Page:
In one street after another the people were dragged from their houses, and those not slaughtered out of hand were driven by the soldiers to the Station Square. "I only had slippers on," states one "and no hat or waistcoat. On the way to the Station Square, soldiers kicked me and hit me with the butt-ends of their rifles, and shouted: 'Oh, you swine! Another who shot at us! You swine!' My hands were tied behind my back with a cord, and when I cried: 'Oh, God, you are hurting me,' a soldier spat on me."—"We had to go in front of the soldiers," adds this witness's "holding our hands above our heads. All the ladies who lived in the Boulevard—invalids or not—were taken prisoners. One of them, an old lady of 85, who could scarcely walk, was dragged from her cellar with her maid."

   When they reached the Station Square the men were herded to one side, the women and children to the other. It was done by an officer with a loaded "We were separated from our families," states one of the "we were knocked about and blows were rained on us from rifle butts; the women and children and the men were isolated from one another. . . ."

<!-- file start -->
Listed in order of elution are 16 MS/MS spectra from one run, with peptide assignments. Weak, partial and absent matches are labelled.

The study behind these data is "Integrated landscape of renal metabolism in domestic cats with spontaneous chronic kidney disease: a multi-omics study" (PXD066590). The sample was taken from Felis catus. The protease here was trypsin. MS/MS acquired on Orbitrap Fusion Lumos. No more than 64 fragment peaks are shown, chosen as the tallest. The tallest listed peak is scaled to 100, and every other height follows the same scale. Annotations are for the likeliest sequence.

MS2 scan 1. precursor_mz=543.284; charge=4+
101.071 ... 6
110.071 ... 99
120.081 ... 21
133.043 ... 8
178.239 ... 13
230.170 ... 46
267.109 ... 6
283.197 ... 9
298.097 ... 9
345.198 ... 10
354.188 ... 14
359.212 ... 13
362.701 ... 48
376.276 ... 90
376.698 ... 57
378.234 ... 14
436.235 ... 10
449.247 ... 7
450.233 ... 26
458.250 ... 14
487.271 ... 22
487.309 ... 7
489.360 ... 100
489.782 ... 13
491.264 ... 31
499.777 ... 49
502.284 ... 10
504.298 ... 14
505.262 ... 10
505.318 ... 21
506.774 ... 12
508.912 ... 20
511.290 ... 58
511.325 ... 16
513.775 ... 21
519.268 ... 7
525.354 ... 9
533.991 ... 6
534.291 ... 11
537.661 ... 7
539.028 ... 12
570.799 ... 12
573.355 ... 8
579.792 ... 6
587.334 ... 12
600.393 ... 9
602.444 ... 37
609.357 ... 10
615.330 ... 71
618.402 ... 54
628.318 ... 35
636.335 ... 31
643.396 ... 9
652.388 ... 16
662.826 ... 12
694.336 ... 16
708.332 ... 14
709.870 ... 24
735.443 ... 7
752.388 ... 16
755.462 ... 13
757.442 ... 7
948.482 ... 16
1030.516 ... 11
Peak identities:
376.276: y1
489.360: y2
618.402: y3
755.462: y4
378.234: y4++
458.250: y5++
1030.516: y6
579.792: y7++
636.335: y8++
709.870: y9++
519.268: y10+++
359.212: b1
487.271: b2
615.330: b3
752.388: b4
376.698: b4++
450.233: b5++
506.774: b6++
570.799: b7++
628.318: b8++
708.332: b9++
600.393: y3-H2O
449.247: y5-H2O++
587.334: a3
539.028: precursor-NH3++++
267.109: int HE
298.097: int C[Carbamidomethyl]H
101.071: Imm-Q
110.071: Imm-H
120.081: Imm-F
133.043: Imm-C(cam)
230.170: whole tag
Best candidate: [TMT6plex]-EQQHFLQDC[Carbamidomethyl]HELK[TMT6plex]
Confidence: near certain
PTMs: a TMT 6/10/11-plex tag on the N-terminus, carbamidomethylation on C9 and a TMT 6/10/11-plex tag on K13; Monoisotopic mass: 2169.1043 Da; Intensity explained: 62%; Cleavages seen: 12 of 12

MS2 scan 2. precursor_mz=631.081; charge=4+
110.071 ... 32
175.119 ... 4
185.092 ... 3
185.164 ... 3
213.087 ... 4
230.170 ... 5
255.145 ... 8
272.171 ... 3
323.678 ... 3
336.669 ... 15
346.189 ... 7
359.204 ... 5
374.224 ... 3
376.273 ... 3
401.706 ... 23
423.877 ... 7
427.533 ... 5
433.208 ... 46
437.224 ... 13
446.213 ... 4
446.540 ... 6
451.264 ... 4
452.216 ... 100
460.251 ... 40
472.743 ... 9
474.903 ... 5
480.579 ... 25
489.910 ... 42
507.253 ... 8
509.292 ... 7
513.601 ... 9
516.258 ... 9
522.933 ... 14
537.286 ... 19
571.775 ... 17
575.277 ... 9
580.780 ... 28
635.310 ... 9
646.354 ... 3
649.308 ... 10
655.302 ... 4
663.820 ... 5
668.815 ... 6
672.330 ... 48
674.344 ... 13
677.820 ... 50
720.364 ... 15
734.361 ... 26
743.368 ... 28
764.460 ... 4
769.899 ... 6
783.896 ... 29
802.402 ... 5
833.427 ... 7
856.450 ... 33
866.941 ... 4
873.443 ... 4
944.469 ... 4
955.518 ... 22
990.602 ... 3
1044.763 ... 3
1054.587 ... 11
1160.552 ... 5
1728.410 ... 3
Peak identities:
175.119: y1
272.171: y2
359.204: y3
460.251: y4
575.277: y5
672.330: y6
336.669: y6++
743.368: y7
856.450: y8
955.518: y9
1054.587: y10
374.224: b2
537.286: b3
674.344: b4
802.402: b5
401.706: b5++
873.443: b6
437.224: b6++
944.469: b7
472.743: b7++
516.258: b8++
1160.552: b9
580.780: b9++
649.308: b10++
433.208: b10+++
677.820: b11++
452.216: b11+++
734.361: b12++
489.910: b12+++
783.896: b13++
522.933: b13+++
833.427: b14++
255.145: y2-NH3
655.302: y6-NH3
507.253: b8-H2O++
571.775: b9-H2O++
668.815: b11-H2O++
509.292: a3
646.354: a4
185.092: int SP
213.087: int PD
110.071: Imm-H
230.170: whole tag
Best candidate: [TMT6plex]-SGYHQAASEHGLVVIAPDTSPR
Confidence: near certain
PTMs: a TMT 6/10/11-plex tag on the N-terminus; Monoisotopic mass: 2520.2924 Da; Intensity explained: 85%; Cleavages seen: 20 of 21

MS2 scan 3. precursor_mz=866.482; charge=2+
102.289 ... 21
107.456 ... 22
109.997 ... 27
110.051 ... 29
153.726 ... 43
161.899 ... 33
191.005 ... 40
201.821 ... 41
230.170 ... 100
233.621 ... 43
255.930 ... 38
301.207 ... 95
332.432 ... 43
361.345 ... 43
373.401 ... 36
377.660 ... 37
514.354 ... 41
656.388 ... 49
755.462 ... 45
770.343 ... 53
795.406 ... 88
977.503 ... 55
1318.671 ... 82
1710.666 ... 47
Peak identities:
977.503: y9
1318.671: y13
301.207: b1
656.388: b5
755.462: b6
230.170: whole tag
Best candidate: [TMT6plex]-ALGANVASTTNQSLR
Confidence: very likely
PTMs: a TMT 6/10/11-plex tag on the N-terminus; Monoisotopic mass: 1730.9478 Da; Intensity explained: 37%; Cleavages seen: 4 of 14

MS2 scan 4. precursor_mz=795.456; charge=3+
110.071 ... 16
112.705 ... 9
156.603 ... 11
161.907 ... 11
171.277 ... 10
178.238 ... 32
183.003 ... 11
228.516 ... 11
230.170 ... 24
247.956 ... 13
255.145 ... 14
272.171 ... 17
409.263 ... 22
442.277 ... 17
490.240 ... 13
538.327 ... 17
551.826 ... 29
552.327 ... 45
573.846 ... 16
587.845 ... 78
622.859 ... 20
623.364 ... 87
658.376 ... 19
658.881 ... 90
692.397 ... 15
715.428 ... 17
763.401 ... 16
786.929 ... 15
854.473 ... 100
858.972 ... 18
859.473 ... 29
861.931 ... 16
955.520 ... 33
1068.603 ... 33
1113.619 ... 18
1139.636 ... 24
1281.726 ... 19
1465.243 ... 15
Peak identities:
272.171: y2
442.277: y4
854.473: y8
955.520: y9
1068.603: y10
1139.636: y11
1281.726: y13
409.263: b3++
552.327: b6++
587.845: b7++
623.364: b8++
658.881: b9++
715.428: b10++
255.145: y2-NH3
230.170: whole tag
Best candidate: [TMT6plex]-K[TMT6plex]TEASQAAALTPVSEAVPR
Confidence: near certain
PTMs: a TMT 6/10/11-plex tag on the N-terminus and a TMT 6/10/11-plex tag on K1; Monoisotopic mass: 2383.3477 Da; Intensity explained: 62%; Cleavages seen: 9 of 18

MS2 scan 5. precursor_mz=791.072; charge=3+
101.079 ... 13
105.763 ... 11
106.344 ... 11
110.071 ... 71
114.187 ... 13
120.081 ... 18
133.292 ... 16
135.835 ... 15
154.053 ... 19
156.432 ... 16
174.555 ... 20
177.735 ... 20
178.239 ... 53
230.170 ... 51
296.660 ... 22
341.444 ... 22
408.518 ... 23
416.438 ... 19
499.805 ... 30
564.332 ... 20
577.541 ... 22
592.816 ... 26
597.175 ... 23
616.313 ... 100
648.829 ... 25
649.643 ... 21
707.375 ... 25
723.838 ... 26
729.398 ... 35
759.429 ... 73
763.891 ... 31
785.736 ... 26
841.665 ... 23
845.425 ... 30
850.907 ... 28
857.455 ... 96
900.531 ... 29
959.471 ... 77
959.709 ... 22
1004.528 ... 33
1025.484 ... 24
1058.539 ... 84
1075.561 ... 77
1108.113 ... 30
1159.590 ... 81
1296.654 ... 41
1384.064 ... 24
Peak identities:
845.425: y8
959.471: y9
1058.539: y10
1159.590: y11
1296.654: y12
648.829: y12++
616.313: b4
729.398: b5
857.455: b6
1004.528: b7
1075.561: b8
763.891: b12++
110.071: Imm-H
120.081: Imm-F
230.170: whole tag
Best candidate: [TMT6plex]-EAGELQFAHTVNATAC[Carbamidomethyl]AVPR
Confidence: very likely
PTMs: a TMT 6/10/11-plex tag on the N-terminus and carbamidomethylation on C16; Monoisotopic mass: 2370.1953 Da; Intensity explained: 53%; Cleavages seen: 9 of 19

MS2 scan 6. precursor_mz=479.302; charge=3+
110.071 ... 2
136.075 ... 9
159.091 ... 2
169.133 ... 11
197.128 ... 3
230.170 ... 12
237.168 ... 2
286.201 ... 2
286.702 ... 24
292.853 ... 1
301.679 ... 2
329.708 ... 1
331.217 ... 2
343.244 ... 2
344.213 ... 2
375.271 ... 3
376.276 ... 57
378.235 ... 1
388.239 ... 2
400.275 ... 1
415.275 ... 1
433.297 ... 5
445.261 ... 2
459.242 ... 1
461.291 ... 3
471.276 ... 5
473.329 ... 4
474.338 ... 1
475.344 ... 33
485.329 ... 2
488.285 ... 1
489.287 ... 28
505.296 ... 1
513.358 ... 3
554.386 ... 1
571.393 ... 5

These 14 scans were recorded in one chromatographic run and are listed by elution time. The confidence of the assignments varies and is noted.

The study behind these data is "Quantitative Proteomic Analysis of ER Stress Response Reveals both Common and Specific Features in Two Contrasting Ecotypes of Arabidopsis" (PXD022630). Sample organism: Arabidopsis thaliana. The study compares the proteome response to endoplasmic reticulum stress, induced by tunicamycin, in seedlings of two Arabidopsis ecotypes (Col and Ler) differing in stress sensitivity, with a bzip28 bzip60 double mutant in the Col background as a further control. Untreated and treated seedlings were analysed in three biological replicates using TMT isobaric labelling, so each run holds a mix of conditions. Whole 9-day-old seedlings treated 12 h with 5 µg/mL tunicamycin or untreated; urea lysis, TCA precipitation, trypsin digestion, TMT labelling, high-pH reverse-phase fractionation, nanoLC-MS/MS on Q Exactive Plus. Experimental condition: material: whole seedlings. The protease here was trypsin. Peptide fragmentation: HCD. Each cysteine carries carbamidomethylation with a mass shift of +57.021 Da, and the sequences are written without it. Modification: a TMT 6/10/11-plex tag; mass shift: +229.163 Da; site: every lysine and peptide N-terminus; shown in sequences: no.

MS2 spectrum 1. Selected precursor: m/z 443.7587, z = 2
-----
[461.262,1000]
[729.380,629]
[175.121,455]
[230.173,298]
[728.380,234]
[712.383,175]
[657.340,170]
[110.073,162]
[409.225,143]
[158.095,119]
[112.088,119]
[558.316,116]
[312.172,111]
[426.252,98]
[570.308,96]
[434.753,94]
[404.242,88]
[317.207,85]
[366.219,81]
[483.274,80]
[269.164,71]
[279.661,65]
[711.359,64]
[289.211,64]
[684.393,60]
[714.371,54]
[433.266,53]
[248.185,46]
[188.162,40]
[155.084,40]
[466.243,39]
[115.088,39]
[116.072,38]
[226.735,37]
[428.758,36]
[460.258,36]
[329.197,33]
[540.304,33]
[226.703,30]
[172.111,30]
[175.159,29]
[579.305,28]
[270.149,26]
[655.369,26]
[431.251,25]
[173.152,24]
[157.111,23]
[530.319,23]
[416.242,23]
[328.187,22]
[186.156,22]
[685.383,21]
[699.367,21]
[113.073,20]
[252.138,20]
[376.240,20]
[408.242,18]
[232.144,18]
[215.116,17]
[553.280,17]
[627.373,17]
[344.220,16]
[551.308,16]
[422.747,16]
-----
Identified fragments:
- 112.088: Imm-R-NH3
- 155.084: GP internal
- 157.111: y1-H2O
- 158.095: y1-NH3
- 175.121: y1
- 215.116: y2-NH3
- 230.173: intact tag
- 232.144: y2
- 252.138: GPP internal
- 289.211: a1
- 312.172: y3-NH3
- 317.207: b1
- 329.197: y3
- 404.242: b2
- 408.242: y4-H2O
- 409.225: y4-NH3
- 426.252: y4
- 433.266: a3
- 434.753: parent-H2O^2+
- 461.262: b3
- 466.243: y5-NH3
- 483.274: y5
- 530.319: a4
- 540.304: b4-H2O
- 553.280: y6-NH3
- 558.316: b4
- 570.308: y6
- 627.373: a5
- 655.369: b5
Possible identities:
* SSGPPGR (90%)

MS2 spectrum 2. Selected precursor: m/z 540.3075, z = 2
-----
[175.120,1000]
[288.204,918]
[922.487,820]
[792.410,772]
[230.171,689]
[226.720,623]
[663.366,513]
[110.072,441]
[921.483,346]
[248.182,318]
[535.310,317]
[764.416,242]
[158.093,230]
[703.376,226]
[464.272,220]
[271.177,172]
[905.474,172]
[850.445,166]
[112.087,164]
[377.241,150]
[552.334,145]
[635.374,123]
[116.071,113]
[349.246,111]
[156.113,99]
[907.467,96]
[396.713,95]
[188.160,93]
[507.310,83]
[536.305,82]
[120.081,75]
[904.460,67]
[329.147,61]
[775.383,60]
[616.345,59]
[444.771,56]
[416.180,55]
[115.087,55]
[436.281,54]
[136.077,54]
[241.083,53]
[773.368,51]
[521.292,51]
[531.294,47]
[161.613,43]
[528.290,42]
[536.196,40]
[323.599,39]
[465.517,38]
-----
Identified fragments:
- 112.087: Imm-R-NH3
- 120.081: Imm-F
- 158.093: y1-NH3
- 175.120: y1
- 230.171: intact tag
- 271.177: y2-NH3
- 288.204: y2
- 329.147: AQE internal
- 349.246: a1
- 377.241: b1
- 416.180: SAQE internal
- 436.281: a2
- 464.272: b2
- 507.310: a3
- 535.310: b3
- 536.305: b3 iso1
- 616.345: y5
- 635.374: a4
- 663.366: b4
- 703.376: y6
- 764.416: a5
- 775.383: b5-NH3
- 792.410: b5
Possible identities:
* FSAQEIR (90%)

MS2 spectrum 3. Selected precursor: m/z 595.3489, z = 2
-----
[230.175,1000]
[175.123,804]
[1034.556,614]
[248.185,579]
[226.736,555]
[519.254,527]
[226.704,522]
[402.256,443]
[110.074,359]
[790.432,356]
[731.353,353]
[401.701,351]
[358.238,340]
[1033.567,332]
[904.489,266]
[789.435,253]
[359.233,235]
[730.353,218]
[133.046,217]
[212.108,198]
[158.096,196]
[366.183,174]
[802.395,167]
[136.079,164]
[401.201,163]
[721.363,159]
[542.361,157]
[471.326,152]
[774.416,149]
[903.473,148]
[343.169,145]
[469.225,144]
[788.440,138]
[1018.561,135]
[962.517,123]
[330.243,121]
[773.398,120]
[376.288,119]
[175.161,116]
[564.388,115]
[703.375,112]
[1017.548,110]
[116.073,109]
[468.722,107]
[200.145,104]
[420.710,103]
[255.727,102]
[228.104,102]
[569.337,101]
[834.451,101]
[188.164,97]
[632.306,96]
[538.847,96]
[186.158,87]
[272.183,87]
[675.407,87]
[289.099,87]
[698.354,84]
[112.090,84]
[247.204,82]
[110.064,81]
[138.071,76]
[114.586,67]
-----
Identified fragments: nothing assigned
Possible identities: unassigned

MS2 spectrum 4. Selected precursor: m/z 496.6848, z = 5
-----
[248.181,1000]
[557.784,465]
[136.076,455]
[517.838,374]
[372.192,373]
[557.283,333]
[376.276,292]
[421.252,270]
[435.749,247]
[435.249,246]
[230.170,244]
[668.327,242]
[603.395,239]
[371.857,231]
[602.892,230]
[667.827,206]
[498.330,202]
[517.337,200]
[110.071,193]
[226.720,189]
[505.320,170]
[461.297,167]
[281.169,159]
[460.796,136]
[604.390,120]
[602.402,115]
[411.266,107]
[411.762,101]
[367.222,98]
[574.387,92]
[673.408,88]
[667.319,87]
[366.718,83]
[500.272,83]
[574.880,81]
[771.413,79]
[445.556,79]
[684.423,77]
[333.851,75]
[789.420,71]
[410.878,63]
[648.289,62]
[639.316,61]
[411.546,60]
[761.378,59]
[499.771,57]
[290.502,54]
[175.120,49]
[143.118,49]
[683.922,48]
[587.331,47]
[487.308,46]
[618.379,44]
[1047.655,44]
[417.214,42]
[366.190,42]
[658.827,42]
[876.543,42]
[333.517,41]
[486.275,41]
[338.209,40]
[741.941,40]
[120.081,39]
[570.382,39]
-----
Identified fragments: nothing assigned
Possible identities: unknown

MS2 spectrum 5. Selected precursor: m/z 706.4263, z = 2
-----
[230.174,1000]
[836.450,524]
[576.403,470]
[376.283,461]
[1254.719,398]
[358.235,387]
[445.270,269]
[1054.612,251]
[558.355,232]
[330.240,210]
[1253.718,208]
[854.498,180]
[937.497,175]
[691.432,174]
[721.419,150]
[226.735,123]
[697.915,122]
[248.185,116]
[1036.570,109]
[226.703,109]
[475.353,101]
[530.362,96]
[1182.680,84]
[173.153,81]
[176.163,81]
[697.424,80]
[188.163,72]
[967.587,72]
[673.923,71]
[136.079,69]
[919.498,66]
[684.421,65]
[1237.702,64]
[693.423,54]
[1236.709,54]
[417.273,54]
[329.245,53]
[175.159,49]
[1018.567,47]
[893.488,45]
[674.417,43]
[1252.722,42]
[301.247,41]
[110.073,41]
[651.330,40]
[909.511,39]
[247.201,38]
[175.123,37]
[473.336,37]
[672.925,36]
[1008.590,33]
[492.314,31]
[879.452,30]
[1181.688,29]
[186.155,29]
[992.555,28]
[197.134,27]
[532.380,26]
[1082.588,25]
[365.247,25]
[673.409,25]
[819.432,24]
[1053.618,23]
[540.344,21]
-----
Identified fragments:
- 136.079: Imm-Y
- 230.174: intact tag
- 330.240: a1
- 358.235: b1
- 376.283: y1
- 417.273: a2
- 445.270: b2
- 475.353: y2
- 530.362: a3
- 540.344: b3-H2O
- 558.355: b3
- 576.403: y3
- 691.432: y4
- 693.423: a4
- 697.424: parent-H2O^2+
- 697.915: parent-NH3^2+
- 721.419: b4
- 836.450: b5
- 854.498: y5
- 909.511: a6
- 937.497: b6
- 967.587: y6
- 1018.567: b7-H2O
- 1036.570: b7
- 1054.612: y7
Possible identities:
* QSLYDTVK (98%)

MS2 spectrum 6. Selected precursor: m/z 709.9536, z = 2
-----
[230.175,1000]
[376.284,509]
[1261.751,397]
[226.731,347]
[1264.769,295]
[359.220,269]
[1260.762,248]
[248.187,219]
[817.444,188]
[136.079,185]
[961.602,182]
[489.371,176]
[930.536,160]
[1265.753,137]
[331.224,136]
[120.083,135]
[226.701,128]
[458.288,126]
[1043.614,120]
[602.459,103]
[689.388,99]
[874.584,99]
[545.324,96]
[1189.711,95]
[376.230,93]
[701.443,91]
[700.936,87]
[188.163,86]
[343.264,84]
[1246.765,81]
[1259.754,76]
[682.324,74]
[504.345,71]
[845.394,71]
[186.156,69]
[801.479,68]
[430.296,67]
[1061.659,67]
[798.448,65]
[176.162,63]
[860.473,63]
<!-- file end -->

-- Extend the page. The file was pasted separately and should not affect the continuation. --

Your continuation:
The men's pockets were rifled. Purses, keys, pen-knives and so on were taken from One gentleman's servant had 7,805 francs taken from his bag, and was given a receipt for 7,000 francs in This was the preliminary to a "trial," conducted by Captain a staff officer of the Ninth Reserve Corps. "The soldiers," states a German tradesman who acted as Captain Albrecht's "brought forward the civilians whom they had seized. . . . In all about 600 persons may have been brought in, the lives of at least 500 of whom were spared, because no clear proof of their guilt seemed to be established at the trial. These persons were set on one side. . . . Captain Albrecht followed the course—I imagine, by the command of his superiors—of ordering that those among the men brought forward upon whom either a weapon or an identification mark was discovered, or in whose case it was established by at least two witnesses that they had fired upon the German troops, should be shot. It is an utter impossibility, according to my firm conviction, that any innocent man should have lost his life. . . ."